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Batman: The Dark Knight #1 | Comic Reviews | Nerdy Nothings

Batman: The Dark Knight #1

Dark Knight 1


For most cartoonists, both writing and drawing a story is the norm. It happens all over the indie world, and may in fact be an unbroken law in newspaper strips, the father of today’s comic books. I mean, seriously, can you think of any serialized comic strip not written and drawn by the same person (excluding husband/wife or father/son teams)? It just doesn’t happen. Yet from the very beginning, superhero books instituted that division of labor. Siegel wrote, Shuster drew. Bill Finger wrote, and Bob Kane drew (though that particular example has recently come under some scrutiny). It’s a rare occurrence indeed when a mainstream superhero book is basically created entirely by one person. Yet this week we have a fascinating example of that very phenomenon in David Finch‘s Batman: The Dark Knight #1.

David Finch has been a notable comic artist for roughly a decade and a half. He received major attention for his work with Brian Michael Bendis on New Avengers, as well as on Charlie Huston’s Moon Knight relaunch. Few would deny that he’s a fantastic artist (myself among them); there’s a reason DC currently has Finch providing all their covers for Brightest Day. Ah, but can Finch write? That’s the question which primarily drives my interest in the first issue of Dark Knight.

My answer: well, kind of. It’s not like there’s anything fundamentally wrong with Finch’s script here. It has all the basics: characters, setting, dialog, escalating drama, and fights (that’s what you need for a Batman comic, right?). The conflict which drives this issue is actually fairly interesting, in fact. A childhood friend of Bruce Wayne’s has disappeared. She may be a prostitute, and Killer Croc may be her pimp (?). Bruce goes looking for her and finds more than he bargains for. That’s an able Batman plot, isn’t it?

I do wonder, though, how much Finch actually understands that character of Batman, especially given his new, lighter direction that seems to follow from Grant Morrison‘s recent work with the character. The opening three-page flashback scene that establishes the character of Dawn Golden kind of says it all. Within the first two pages Bruce’s internal monologue makes reference to “the days before my life was shattered forever” (emphasis theirs) and “the next year when I lost my parents forever.” Wait, Bruce Wayne is a troubled orphan? You don’t say. Also bothersome: on page three, Bruce’s playdate friend pins him to the ground after a chase; Bruce responds first by verbalizing “Um… don’t–” and then gazing upon Dawn with newly-awakened sexuality. Of course if this is indeed a year before Bruce’s parents are killed, he’d be in the range of eight to nine years old at the time; the girl probably isn’t much older. So Finch here succeeds in both sexualizing two super-young children and putting Bruce in a vaguely rapey scenario.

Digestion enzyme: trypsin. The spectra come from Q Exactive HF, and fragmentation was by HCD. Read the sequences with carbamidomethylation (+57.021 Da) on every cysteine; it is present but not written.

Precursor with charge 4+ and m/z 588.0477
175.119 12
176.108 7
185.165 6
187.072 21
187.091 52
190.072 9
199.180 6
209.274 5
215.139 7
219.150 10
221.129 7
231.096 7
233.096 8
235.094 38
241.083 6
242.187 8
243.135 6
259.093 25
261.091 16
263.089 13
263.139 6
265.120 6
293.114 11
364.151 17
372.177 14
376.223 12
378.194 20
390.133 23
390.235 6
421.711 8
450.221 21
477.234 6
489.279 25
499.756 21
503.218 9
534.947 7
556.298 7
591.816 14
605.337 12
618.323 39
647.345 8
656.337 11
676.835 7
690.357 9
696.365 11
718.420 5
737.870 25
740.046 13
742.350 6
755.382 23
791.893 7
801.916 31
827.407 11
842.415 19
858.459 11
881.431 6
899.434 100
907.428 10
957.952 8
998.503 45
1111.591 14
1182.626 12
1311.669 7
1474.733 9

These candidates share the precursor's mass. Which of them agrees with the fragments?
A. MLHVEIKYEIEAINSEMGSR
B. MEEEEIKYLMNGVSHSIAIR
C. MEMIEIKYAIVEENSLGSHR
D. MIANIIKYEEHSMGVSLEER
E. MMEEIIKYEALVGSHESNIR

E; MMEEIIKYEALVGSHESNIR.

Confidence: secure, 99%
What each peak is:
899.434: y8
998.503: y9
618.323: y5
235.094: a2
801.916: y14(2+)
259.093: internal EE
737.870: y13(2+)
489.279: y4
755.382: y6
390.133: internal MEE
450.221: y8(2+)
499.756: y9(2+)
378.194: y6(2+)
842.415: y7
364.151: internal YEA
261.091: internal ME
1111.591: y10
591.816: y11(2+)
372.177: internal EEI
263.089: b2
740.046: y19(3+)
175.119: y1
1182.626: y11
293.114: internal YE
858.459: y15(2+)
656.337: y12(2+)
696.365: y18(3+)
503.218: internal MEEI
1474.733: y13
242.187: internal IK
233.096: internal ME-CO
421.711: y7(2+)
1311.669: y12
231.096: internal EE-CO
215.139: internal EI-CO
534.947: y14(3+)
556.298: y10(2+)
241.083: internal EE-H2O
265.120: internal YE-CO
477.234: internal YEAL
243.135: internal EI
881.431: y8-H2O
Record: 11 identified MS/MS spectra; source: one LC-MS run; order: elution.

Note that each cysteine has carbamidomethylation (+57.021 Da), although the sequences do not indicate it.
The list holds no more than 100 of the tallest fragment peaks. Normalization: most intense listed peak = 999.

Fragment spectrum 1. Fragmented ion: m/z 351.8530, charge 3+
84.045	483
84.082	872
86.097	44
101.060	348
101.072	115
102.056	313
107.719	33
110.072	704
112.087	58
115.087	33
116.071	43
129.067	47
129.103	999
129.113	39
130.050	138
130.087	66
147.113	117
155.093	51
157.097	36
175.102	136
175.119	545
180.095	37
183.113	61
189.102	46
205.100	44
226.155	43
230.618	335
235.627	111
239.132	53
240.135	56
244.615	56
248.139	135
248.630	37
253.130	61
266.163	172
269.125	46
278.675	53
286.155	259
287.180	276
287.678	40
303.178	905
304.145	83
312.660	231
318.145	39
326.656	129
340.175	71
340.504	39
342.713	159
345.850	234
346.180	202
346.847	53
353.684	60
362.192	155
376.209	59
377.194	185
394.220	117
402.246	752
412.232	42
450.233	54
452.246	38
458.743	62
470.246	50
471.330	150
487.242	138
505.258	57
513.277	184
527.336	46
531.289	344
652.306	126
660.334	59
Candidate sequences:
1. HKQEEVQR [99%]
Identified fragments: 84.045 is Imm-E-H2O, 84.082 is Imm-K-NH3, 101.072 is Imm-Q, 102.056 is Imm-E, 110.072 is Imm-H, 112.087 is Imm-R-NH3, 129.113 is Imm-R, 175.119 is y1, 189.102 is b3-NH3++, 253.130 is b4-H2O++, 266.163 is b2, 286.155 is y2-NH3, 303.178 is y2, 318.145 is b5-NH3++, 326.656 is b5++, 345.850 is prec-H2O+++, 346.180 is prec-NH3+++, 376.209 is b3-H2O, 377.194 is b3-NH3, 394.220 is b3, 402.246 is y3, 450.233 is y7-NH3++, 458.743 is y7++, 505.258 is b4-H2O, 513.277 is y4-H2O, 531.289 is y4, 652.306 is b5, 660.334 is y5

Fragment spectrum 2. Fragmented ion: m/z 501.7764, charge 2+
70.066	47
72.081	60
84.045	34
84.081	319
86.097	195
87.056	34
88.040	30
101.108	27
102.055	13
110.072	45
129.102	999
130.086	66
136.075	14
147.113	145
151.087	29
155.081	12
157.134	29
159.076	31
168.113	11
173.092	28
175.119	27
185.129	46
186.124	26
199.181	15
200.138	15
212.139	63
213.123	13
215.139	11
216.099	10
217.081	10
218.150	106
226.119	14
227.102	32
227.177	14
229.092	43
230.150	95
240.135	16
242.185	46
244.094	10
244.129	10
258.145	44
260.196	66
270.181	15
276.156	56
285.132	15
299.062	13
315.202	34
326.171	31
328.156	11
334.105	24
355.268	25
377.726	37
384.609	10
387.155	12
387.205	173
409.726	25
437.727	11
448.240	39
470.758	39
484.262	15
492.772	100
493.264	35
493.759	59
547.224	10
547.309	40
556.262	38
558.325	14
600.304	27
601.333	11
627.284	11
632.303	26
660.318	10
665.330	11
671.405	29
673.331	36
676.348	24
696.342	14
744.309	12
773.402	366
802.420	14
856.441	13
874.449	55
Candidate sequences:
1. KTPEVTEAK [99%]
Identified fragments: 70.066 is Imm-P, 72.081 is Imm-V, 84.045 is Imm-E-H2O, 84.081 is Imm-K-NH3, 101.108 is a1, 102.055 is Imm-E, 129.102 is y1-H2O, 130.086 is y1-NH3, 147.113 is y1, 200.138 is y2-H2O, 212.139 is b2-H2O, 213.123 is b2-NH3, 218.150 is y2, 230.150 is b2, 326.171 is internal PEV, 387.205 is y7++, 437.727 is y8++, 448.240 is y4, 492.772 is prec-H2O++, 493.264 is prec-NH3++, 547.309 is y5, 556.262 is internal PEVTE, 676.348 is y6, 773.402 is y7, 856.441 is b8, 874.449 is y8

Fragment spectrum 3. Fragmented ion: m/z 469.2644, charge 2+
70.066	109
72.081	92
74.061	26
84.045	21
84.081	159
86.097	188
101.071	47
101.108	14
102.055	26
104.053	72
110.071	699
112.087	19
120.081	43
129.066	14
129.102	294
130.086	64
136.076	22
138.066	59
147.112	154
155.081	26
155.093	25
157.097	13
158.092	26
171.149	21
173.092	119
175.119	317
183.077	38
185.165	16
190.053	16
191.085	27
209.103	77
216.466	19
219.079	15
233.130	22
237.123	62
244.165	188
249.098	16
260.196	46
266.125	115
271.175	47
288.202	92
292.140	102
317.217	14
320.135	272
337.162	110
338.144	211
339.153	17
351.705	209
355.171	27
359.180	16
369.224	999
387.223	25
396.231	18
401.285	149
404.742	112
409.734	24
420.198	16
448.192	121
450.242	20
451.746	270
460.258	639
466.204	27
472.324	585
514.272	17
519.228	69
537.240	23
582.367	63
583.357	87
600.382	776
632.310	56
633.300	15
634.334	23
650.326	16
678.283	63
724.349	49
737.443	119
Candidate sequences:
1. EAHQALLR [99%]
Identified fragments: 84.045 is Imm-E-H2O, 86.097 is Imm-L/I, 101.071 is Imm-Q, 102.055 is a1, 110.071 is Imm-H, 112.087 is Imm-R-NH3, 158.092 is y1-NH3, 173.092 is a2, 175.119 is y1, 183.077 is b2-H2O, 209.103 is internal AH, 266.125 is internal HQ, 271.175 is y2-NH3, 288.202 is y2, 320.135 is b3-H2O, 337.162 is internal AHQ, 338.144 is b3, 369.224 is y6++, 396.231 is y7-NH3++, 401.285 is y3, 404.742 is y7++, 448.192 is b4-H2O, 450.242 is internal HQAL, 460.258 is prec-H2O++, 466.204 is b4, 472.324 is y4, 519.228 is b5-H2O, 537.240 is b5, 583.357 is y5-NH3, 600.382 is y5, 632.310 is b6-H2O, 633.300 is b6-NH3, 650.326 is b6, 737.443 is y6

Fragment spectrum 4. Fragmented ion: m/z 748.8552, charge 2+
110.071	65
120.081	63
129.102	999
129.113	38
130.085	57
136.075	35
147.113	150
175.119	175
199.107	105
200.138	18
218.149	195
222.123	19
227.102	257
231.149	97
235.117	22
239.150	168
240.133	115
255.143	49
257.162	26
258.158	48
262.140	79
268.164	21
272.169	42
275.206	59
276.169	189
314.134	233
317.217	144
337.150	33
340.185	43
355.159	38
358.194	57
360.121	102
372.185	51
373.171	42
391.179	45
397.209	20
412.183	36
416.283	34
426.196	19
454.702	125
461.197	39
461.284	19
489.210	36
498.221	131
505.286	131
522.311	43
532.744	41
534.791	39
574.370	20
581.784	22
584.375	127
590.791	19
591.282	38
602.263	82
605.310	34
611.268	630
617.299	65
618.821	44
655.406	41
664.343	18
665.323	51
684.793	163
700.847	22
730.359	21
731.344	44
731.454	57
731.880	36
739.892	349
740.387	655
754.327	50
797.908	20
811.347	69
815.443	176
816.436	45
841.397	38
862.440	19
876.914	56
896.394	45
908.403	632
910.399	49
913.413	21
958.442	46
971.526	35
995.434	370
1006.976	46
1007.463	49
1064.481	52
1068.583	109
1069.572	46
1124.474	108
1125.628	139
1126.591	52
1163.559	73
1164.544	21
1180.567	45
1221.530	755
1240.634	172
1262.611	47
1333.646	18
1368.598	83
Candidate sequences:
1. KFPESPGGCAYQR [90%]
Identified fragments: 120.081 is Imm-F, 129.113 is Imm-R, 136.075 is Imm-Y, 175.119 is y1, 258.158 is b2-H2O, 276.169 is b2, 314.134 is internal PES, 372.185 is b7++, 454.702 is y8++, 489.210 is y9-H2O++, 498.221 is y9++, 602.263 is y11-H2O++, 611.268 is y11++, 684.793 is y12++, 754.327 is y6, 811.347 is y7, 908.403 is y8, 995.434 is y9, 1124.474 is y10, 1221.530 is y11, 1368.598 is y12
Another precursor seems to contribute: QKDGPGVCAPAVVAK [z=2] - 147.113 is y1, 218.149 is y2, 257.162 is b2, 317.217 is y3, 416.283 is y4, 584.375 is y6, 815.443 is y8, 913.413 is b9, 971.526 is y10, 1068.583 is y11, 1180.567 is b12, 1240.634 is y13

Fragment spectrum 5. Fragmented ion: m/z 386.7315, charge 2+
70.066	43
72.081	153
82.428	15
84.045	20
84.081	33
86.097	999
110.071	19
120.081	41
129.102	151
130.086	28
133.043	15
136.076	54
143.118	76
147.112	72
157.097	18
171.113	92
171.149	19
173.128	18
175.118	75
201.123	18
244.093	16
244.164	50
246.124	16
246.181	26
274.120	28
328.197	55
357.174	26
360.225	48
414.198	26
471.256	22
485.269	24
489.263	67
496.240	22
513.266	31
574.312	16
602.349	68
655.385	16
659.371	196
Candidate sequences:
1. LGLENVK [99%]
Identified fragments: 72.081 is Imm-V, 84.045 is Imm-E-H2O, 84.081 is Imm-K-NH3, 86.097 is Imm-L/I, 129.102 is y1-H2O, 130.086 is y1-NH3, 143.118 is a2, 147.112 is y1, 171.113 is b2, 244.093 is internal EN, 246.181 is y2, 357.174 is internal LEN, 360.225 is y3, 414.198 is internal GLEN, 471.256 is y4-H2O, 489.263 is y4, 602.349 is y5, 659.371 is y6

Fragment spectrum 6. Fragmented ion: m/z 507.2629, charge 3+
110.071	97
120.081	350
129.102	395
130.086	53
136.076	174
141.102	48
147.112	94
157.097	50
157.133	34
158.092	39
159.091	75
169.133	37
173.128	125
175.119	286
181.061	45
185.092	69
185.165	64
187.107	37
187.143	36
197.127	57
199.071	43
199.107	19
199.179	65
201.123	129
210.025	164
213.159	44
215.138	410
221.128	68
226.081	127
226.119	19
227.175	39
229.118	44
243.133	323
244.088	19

Indeed, the opening flashback is painful. The rest of the issue improves a little, as it focuses on Bruce’s procedural detective work, a pretty safe place for Batman writers to go. Still, both Batman’s monologue and dialog seem off. Another disturbing scene: Bruce and Alfred get a little catty over a discussion in the Batcave. This is a sharp contrast to Morrison’s recent work with Alfred, where the wizened old butler seems to be the perfect, comforting voice of reason. I can see where that conception of the character might not be a reader’s cup of tea, either, but some editorial consistency might be nice, no?

Overall, The Dark Knight #1 is not very good. Yes, the art is pretty. That’s to be expected from Finch. The story, though, doesn’t give enough reason to follow the book, and in fact has some fundamental problems with its portrayal of the main character. I had to buy the first issue of this series to see how the writer/artist experiment played out in the hands of Finch, but I shan’t be buying any more.

tags: batman, dark knight, david finch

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